How Nurses are Transforming Healthcare | Healthcare and Technology news |

The role of the nurse has traditionally been overshadowed by the role of the doctor.

However, nurses today are playing new roles in coordinating care. From working with multiple providers, to managing caseloads of patients with intense care needs, and helping patients transition out of hospitals and into the home or other settings, they are transforming the way healthcare is given.

They are working as health coaches to prevent illness and promote wellness. They are charting new paths in emerging fields like telehealth, informatics, genetics and genomics, and as scientists and leaders in society.

Here are three ways nurses are pushing forward Healthcare in 2016.


Better Education

According to Susan Hamer, workforce development director for NIHR Clinical Research Network “Research has demonstrated that a well-educated nurse workforce leads to better patient outcomes. Nurses qualifying today may still be in the workforce in 2050. The more educationally able the workforce is, the better it is for patients and communities.”
Nurse training is now undergraduate level and leads to a degree on registration. The level of knowledge, the ability to reflect and challenge as well as appreciate the need for medicine to be evidence-based is essential.

As Edna Astbury-Ward, registered nurse and senior lecturer at the University of Chester said: “The need for nurses today to be highly trained, well-educated, critical thinkers is a requirement enabling them to make complex clinical decisions that 50 years ago would almost certainly have been made by doctors.”


Increased Role Variability

When a patient arrives at Massachusetts General Hospital (MGH) now, he or she is assigned an Attending Registered Nurse (ARN) for the duration of the hospital stay and after discharge. 

The ARN builds a relationship with the patient and his or her caregivers, and ensures that all members of the patient’s health care team follow a shared care plan. Unlike other RNs, ARNs are designed to promote continuity of care, ideally with a five-day, eight-hour work schedule.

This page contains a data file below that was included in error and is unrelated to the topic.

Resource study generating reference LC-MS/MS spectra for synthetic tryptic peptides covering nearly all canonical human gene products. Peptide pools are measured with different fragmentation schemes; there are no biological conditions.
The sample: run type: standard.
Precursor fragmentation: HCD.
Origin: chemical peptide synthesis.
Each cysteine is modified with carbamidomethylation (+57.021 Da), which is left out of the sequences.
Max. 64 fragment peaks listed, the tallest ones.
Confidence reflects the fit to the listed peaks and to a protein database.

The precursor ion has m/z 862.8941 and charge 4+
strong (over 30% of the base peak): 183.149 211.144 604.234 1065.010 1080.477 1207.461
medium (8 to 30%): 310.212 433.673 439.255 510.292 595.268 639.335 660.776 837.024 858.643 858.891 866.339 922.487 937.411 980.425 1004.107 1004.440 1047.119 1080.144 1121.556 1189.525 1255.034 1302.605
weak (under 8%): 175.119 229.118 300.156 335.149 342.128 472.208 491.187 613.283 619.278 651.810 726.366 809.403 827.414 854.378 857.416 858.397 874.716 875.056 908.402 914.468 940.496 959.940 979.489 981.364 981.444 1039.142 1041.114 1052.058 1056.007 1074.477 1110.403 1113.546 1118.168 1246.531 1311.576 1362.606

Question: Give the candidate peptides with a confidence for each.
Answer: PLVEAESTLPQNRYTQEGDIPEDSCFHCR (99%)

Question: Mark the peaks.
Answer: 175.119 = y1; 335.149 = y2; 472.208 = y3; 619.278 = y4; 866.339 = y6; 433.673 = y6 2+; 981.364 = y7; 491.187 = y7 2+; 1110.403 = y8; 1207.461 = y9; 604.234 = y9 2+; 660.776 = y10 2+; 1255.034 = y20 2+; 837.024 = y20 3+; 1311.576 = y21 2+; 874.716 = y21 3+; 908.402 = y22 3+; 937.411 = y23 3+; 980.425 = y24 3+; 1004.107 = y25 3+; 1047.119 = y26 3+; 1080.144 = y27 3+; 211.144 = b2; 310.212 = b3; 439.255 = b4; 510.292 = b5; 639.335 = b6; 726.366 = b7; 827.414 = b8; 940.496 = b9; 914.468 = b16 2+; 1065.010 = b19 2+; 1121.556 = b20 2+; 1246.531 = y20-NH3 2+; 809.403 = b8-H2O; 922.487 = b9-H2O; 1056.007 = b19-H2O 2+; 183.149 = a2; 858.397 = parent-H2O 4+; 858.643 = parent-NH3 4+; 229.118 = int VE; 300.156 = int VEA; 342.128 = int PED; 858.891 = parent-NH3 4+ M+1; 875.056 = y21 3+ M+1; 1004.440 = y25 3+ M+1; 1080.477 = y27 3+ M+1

The ARN is just one of the many new roles for nurses in a changing health care system. These new roles are empowering nurses to play a greater role in improving patient experiences and population health and lowering costs. 

Nurses in new roles are doing that by reducing unnecessary and costly hospital readmissions and preventable medical errors, providing more affordable, more convenient, and more patient-centered primary care in community-based settings, and more.


Empowering Technology

Wireless communication is an aspect of technology in nursing practice that helps to improve patient care and reduce physical stress for nurses. 

When a patient needs assistance, they can call the nurse’s assigned smartphone instead of pushing a button on the call light. The call is directed to the nurse wherever they may be. This not only saves the nurse thousands of steps per day running to answer call lights; it also improves efficiency. 

The nurse can bring pain medication in one step instead of walking to the patient’s room and then back and forth to get the medication. This saves steps and wear and tear on the body, which has been one factor in helping older nurses remain active in the field.

This one small innovation in technology is further empowering nurses to better deliver care.


In 2014, The Campaign for Action created the Breakthrough Leaders in Nursing Award to celebrate nurse leadership and the importance of efforts by nurses to improve health and health care.

The award recipients have worked to help medically fragile children, neurologically impaired individuals, and low-income women in rural areas, among others. Their work is helping to improve the quality of medical care, protect health care workers, reduce Medicaid costs and recruit and encourage minority nursing, to name a few. 


In 2016, nurses are well-educated through universities that focus on care coordination and critical thinking, as well as clinical skills.
They care for higher-acuity patients with increasingly complicated care needs in the course of shorter lengths of stay. Nurses today are technologically savvy critical thinkers who coordinate care across a broad spectrum of healthcare.